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After cold nights, expect good peaches, apples

Lack of frost this winter balanced out by more chill hours

Peach blossoms
Thanks to more chill hours this winter, crops from peach trees (like this Honey Babe variety) and
apple trees should do well this year. (Photo: Kathy Morrison)

Sacramento may not have experienced much frost this winter, but we got plenty of chill.

That’s important for many kinds of fruit and berries that require a big chunk of time in sub-45-degree conditions to set viable fruit.

Sacramento’s chill season stretches from Nov. 1 to Feb. 28. During that period, we had only 11 nights that dipped down to 32 degrees or lower, concluding with two in January. According to the National Weather Service, 27 degrees on Jan. 26 was our coldest night this winter and our only hard frost of 2020-21. There were no 32-degree or colder nights in February.

But another pattern emerged in our winter weather – plenty of spring-like warmth. Our coldest night in January followed a near-record high of 74 degrees a week earlier.

December recorded three nights (Dec. 19, 23 and 30) that reached 32 degrees but also set a new record high for the month of 74 degrees (Dec. 7). November saw six nights that hit 31 or 32 degrees. However, that month also saw a balmy high of 83 degrees.

Fortunately, enough cold but not freezing nights compensated for all those warm days.

“What is interesting is the amount of chill hours and chill units we received this season,” said Farmer Fred Hoffman, Sacramento’s longtime gardening authority.

Hoffman has been keeping track of local chill hours for many years. According to his tally, communities in the Sacramento Valley received 730 to 1,012 chill hours between Nov. 1 and Feb. 28. Foothill gardeners got 859 to 1,195 chill hours during that same period.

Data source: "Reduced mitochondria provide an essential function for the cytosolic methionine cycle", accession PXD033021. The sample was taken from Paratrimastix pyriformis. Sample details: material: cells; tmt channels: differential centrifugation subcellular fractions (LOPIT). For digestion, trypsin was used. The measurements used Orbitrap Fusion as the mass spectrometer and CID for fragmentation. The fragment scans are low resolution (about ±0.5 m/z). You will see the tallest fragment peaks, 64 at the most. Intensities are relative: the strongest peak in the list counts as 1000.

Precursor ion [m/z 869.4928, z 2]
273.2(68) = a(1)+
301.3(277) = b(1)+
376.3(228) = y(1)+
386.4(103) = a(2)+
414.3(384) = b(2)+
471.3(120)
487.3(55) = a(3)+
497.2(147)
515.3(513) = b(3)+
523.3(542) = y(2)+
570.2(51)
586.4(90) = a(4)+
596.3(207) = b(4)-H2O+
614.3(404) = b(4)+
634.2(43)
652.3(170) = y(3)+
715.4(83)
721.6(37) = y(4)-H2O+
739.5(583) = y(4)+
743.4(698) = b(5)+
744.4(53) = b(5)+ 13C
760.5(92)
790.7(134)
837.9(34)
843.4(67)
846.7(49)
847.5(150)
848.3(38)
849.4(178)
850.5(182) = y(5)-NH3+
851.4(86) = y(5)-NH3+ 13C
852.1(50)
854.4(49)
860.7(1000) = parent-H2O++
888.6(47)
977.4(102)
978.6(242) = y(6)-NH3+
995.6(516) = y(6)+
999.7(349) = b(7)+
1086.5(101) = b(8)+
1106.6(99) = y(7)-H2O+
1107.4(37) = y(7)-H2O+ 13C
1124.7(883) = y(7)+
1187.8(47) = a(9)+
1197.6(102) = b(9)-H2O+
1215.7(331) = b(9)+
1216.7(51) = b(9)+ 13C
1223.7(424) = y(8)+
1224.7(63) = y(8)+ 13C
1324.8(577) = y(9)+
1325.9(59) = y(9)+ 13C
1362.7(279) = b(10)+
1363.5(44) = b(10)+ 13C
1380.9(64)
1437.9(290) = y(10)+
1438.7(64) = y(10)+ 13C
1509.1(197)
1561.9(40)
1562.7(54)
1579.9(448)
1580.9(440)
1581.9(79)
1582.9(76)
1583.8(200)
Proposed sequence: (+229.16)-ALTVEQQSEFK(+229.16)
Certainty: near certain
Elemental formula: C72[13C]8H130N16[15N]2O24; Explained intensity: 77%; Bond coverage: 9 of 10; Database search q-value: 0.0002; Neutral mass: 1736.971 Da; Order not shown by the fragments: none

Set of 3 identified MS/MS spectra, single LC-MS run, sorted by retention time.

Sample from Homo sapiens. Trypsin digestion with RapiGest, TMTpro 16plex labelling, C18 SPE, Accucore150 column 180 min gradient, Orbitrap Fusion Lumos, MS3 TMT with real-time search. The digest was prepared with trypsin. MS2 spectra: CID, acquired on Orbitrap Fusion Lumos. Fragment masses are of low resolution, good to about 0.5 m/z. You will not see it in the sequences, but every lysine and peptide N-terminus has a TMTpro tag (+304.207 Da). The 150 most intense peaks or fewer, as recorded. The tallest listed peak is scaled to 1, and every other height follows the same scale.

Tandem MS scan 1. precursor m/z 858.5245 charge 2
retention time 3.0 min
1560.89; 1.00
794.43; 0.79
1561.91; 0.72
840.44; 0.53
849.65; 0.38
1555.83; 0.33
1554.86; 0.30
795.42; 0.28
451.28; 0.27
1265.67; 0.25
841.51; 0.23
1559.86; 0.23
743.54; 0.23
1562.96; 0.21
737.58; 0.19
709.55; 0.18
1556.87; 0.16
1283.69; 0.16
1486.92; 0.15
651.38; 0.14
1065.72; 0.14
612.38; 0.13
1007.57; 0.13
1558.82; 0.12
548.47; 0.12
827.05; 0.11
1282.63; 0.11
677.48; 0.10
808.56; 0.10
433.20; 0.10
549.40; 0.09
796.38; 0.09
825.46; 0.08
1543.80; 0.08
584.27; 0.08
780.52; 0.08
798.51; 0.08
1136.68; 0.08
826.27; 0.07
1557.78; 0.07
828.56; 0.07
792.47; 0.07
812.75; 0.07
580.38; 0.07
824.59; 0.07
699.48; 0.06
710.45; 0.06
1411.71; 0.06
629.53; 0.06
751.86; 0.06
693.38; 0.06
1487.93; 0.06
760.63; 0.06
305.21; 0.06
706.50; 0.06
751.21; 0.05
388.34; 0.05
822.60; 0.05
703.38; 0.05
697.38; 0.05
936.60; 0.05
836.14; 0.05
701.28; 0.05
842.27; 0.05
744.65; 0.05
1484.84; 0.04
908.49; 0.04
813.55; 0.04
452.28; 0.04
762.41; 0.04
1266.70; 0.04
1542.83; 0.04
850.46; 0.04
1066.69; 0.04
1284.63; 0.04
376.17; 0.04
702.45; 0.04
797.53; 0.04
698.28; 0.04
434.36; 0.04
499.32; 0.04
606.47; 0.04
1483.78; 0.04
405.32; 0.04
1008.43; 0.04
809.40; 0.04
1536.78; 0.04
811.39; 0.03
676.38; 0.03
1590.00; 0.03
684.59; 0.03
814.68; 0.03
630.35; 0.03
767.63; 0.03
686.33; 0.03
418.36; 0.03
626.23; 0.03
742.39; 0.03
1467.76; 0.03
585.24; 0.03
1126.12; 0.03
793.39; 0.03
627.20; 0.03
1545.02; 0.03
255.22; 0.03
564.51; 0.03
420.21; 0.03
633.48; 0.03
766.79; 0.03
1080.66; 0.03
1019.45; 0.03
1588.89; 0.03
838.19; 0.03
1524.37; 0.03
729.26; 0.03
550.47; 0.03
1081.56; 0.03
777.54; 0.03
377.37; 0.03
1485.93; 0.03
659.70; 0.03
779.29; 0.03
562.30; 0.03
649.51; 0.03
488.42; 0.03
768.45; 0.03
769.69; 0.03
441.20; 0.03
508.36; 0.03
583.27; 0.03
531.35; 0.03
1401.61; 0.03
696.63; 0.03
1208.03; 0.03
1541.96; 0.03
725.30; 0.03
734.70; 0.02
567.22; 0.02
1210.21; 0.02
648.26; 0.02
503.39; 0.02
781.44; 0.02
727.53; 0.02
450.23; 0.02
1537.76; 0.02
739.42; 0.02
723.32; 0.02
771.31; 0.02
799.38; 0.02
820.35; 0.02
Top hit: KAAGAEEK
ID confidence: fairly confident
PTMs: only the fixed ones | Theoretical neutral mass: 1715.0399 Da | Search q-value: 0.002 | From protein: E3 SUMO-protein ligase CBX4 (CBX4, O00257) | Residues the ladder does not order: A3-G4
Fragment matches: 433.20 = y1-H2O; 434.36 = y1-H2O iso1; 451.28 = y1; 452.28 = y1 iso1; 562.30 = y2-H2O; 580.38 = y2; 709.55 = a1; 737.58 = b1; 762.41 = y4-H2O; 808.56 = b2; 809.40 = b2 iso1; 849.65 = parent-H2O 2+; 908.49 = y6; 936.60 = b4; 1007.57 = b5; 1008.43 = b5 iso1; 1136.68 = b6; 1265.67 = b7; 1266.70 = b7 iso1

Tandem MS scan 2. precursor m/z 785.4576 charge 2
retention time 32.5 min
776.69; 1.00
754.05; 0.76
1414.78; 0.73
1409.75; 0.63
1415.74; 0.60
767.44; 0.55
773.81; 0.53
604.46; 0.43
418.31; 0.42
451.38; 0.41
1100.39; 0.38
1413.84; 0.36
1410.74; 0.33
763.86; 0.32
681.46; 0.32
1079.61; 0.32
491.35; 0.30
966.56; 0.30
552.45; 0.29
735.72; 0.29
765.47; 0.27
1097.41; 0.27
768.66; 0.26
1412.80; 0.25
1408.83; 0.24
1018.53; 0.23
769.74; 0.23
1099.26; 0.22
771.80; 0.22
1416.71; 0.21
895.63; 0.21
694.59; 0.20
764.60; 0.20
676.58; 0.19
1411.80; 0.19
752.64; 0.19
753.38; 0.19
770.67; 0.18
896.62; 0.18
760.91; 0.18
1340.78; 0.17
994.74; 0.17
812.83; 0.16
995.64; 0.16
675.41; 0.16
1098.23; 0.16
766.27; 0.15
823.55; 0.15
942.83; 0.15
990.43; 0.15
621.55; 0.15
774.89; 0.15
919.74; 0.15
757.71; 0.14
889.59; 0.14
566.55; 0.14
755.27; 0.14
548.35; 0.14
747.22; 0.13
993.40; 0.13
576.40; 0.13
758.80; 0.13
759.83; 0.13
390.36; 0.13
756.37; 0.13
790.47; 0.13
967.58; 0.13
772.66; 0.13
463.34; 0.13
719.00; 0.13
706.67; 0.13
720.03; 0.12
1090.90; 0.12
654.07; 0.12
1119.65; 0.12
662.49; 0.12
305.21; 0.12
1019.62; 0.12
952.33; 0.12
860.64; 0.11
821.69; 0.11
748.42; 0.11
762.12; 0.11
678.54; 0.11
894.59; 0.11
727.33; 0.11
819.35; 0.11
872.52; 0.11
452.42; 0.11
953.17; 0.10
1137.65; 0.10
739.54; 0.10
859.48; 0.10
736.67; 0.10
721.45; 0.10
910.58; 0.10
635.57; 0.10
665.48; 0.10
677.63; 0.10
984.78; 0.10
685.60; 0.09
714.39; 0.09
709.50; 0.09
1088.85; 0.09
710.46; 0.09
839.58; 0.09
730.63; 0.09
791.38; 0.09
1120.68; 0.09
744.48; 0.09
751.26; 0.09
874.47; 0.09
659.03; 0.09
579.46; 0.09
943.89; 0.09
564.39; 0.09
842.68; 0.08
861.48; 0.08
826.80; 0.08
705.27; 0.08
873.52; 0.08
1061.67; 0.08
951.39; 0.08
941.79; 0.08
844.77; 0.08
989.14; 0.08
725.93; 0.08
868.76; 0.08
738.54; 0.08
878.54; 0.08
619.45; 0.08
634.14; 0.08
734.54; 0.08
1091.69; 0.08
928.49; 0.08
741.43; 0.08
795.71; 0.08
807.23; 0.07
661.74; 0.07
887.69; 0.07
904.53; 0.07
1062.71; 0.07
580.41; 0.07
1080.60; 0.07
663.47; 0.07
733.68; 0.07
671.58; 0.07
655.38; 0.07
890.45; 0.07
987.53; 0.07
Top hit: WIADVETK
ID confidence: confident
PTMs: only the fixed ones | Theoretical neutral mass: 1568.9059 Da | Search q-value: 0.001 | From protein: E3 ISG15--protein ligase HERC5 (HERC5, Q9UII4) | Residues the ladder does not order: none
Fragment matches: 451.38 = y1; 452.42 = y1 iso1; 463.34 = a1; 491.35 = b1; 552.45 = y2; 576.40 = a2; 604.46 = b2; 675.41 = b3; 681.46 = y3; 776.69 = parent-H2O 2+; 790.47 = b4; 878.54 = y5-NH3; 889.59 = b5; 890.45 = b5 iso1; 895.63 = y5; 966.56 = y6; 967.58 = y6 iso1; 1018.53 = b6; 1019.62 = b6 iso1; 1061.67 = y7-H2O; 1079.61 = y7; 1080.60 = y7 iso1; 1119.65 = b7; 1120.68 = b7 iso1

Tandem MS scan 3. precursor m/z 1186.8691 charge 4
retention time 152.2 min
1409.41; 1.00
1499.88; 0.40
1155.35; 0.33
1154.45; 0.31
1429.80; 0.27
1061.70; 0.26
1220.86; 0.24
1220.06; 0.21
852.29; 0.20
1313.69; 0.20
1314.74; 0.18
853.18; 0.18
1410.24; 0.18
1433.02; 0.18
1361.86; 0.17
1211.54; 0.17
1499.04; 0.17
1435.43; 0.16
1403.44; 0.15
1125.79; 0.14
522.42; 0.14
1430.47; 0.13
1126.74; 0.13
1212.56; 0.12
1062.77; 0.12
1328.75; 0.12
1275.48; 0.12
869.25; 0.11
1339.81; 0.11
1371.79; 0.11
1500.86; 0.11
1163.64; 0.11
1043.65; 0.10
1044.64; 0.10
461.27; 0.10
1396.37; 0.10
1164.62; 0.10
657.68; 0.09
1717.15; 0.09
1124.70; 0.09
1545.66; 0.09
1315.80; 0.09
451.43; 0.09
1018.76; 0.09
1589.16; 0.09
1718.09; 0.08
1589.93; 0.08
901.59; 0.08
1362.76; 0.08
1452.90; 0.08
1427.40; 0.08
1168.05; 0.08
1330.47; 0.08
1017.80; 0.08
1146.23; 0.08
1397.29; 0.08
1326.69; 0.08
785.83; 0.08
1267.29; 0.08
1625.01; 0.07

That compares to 682 to 756 in the valley and 674 to 1,159 in the foothills during the winter of 2019-2020.

“Chill portions, which take into consideration how warm it gets during the day which negates the cold nights, also had good results; 77-81 in the valley,” Hoffman said.

“I was told by one farm adviser that if you can accumulate over 67 chill portions, it’ll be a good year for peaches,” he added “It’s like the good old days (2014)! It should be a good year for high-chill deciduous fruit trees, especially apples.”

Gardeners will notice more fruit setting on their trees as well as more blueberries and blackberries.

Apples tend to need more than 50 chill portions. Peaches vary widely, but such old-fashioned favorites as O’Henry need at least 63 chill portions.

For a sampling of chill requirements, see this list compiled by the UC Davis’ Fruit and Nut Research and Information Center:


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Dig In: Garden Checklist for week of April 7

The warm wave coming this week will shift weeds into overdrive. Get to work!

* Weed, weed, weed! Whack them before they flower.

* Mulch around plants to conserve moisture and control weeds.

* Smell orange blossoms? Feed citrus trees with a low dose of balanced fertilizer (such as 10-10-10) during bloom to help set fruit. Keep an eye out for ants.

* Apply slow-release fertilizer to the lawn.

* Thoroughly clean debris from the bottom of outdoor ponds or fountains.

* Spring brings a flush of rapid growth, and that means your garden is really hungry. Feed shrubs and trees with a slow-release fertilizer. Or mulch with a 1-inch layer of compost.

* Azaleas and camellias looking a little yellow? If leaves are turning yellow between the veins, give them a boost with chelated iron.

* Trim dead flowers but not leaves from spring-flowering bulbs such as daffodils and tulips. Those leaves gather energy to create next year's flowers. Also, give the bulbs a fertilizer boost after bloom.

* Pinch chrysanthemums back to 12 inches for fall flowers. Cut old stems to the ground.

* From seed, plant beans, beets, cantaloupes, carrots, corn, cucumbers, melons, radishes and squash. Plant onion sets.

* In the flower garden, plant seeds for asters, cosmos, celosia, marigolds, salvia, sunflowers and zinnias. Transplant petunias, zinnias, geraniums and other summer bloomers.

* Plant perennials and dahlia tubers for summer bloom. April is about the last chance to plant summer bulbs, such as gladiolus and tuberous begonias.

* Transplant lettuce and cabbage seedlings.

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